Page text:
Background: Deficiencies of iodine, iron, and vitamin A are the 3 most comm
on micronutrient deficiencies in developing countries, although control pro
grams, when properly implemented, can be effective.
Objective: We investigated these deficiencies and their possible interactio
n in preschool children in the southern Blue Nile area of Sudan.
Design: Goiter, signs of vitamin A deficiency, and biochemical markers of t
hyroid, vitamin A, and iron status were assessed in 984 children aged 1-6 y
Results: The gaiter rate was 22.3%. The median urinary iodine concentration
was 0.79 mu mol/L and 19.38 of the children had a concentration >1.57 mu m
ol/L. Although serum thyroxine and triiodothyronine concentrations were wit
hin reference ranges, the median thyrotropin concentration was 3.78 mIU/L a
nd 44% of the children had thyrotropin concentrations above normal. The mea
n urinary thiocyanate concentration was high (259 +/- 121 mu mol/L). The pr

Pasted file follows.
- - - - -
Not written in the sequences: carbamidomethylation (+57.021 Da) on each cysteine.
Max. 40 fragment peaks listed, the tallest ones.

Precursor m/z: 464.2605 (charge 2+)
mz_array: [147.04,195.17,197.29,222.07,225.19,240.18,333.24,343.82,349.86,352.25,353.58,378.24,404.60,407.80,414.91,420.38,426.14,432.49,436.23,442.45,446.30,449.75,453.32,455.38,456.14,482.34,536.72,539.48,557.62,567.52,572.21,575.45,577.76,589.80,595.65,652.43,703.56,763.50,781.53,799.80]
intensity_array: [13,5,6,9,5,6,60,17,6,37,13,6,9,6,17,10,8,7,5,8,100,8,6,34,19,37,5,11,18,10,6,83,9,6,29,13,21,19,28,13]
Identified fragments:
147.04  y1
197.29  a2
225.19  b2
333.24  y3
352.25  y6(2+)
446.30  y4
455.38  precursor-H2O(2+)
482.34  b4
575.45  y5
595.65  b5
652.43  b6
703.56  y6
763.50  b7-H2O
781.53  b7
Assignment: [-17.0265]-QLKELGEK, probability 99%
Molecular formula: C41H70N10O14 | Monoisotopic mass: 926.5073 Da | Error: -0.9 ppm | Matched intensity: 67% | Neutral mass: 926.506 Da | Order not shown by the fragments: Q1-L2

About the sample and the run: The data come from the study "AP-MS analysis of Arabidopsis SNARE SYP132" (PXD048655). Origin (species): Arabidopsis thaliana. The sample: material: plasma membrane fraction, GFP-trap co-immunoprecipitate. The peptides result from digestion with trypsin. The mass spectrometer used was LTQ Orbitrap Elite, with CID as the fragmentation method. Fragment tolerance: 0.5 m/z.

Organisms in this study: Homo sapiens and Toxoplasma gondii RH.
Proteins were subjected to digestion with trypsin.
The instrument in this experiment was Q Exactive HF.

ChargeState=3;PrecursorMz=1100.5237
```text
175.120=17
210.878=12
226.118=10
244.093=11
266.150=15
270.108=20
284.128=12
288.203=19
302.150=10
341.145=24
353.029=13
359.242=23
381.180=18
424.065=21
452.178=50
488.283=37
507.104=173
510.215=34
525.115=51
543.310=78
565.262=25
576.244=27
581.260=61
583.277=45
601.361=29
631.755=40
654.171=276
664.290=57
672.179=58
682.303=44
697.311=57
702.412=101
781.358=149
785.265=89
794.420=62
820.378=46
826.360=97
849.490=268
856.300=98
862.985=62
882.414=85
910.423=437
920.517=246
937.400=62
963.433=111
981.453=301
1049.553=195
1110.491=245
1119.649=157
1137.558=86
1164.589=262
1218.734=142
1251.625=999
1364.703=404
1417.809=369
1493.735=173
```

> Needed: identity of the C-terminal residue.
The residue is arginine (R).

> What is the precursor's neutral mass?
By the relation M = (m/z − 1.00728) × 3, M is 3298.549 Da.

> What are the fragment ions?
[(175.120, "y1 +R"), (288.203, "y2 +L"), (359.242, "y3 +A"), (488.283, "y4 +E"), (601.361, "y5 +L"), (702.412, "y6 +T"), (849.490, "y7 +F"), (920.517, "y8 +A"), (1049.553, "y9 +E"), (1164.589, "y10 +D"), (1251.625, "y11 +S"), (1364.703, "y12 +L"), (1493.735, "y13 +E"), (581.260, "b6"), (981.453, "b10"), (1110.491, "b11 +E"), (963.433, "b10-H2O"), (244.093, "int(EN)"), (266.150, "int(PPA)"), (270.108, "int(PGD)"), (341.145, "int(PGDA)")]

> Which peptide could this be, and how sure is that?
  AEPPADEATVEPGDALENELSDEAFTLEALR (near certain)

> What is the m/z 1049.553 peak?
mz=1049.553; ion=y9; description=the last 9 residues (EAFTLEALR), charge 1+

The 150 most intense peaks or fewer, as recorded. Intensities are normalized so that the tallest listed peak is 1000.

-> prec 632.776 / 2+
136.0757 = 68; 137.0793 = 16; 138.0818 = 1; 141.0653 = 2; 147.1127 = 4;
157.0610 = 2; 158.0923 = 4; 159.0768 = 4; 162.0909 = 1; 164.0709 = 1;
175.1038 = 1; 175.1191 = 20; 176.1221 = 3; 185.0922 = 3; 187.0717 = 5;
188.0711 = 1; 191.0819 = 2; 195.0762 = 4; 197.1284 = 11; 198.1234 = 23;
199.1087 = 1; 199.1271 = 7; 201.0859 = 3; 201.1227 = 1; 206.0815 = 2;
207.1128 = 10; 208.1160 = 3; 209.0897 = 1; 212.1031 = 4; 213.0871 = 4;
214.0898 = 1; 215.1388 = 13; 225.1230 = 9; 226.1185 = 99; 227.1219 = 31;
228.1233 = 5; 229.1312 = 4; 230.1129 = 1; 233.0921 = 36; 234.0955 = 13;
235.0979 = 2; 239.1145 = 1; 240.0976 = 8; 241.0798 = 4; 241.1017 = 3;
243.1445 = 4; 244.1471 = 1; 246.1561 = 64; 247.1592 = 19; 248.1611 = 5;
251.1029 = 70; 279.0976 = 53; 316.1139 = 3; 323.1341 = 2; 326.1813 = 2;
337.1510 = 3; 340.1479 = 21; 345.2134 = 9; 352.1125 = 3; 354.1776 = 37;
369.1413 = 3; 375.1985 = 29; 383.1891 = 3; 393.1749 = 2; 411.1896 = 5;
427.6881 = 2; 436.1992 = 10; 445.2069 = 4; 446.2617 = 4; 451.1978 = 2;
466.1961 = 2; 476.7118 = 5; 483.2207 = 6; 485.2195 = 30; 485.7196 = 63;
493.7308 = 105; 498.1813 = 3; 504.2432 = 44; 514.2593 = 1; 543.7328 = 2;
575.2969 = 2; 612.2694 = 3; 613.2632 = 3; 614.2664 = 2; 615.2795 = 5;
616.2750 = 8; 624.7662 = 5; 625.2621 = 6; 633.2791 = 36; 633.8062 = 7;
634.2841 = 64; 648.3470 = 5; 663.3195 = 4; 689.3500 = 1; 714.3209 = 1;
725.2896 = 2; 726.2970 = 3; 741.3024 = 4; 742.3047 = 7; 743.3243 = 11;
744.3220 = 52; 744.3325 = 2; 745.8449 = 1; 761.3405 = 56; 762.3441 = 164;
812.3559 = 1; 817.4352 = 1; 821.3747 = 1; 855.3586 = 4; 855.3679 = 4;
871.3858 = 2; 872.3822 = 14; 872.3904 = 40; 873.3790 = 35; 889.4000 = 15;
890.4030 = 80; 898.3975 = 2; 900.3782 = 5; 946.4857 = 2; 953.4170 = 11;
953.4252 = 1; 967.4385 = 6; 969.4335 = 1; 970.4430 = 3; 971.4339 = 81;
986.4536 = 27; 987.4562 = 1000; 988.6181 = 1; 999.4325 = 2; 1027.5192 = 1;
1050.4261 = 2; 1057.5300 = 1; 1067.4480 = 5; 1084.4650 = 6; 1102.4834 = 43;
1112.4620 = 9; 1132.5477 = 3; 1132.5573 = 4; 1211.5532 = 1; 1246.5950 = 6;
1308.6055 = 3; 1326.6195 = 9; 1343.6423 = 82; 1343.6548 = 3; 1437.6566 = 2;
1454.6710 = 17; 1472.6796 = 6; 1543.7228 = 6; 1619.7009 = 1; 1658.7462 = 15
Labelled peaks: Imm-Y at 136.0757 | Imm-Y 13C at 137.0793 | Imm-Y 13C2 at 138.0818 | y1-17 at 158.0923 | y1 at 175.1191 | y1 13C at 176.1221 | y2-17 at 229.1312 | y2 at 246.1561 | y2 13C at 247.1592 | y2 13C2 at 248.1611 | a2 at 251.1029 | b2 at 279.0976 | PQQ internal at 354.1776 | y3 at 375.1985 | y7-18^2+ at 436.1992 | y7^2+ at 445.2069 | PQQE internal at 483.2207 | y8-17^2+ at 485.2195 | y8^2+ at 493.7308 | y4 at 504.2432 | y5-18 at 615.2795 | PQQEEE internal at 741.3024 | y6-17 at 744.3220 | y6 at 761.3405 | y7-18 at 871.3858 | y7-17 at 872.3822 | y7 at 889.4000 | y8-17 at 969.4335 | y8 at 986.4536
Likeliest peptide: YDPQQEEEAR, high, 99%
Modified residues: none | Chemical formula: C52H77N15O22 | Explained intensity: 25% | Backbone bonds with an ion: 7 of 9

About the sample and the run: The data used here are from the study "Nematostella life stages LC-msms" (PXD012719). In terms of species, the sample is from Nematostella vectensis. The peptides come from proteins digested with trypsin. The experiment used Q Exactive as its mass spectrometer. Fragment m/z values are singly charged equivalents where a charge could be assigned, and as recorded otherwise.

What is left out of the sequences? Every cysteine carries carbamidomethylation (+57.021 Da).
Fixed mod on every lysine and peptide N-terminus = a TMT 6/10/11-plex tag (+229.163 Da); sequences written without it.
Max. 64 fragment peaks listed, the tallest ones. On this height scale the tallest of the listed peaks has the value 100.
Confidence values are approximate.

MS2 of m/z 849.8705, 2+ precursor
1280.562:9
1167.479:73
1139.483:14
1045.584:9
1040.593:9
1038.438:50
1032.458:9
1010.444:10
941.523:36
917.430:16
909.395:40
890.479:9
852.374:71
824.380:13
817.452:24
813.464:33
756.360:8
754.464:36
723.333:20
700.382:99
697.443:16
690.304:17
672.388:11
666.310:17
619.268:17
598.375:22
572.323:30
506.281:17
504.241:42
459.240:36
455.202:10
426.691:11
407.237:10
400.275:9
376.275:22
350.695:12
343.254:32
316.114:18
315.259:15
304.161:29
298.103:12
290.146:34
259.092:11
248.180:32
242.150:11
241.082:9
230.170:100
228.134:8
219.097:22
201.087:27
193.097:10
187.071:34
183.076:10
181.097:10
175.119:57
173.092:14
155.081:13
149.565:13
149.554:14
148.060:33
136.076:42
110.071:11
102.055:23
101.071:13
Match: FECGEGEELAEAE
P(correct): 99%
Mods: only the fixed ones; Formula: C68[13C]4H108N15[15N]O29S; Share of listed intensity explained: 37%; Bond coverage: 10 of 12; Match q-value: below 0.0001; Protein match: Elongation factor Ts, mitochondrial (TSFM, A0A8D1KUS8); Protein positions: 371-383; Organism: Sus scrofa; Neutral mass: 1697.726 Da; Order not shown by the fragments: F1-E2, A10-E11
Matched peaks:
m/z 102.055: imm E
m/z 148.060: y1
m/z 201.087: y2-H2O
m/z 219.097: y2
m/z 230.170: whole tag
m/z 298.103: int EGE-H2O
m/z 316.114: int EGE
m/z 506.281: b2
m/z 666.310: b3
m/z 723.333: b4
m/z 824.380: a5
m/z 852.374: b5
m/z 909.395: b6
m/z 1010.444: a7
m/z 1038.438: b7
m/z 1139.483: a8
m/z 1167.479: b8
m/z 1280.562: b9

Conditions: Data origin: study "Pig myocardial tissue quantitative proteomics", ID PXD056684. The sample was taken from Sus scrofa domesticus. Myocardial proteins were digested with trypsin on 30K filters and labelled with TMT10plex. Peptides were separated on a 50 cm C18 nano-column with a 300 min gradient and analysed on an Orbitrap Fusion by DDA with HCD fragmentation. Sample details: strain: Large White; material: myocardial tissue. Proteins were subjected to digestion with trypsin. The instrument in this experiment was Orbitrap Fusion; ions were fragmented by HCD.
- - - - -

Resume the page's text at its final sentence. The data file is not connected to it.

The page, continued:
evalences of Bitot spots and night blindness were 2.94% and 2.64%, respecti
vely, and 32% of the subjects had serum retinol binding protein concentrati
ons <15 mg/L. A significant positive con elation was observed between thyro
tropin and retinol binding protein. Whereas 88% of the children had hemoglo
bin concentrations <1.86 mmol/L, only 13.5% had serum ferritin concentratio
ns below the cutoff of 12 mu g/L and 95% had serum transferrin concentratio
ns above the cutoff of 2.50 g/L.
Conclusions: Our results indicate that goiter is endemic in this region of
Sudan despite iodine sufficiency and that both anemia and vitamin A deficie
ncy are health problems in the area. Moreover, consumption of millet, vitam
in A deficiency, and protein energy malnutrition are possible etiologic fac
tors in this endemic area.